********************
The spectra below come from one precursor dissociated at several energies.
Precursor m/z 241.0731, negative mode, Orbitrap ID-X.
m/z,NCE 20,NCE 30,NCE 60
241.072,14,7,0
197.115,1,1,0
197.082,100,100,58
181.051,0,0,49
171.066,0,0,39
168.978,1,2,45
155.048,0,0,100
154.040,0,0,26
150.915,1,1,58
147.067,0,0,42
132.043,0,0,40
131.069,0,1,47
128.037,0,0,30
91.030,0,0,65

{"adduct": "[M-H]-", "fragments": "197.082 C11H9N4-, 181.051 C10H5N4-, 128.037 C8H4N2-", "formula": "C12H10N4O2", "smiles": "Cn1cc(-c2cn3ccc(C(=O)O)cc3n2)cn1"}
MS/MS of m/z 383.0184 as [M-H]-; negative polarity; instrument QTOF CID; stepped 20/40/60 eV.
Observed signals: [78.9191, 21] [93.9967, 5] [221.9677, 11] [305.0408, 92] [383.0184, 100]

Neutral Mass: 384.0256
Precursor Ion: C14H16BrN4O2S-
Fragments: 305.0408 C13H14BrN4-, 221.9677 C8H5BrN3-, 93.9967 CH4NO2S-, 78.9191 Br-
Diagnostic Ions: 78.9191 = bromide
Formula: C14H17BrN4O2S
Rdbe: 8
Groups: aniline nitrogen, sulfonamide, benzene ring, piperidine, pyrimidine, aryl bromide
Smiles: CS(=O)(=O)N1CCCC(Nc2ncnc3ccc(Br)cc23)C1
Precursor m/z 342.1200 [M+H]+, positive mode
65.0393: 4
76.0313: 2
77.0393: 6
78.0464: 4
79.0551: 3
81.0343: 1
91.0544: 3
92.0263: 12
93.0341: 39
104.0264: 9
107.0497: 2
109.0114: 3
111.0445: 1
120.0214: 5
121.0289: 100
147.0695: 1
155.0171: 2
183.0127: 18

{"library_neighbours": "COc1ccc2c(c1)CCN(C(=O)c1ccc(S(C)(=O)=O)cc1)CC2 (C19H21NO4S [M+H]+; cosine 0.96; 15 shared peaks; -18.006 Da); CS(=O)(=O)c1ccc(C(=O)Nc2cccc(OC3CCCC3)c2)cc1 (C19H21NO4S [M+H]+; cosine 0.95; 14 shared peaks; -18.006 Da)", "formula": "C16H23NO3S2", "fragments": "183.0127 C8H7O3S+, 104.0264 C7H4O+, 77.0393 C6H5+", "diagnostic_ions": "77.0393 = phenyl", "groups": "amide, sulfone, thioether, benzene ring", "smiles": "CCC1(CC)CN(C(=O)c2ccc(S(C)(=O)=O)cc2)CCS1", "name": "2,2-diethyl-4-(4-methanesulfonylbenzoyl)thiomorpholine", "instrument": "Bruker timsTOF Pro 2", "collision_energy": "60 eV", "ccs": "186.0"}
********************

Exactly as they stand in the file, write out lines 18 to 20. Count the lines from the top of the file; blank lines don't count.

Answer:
{"adduct": "[M-H]-", "fragments": "197.082 C11H9N4-, 181.051 C10H5N4-, 128.037 C8H4N2-", "formula": "C12H10N4O2", "smiles": "Cn1cc(-c2cn3ccc(C(=O)O)cc3n2)cn1"}
MS/MS of m/z 383.0184 as [M-H]-; negative polarity; instrument QTOF CID; stepped 20/40/60 eV.
Observed signals: [78.9191, 21] [93.9967, 5] [221.9677, 11] [305.0408, 92] [383.0184, 100]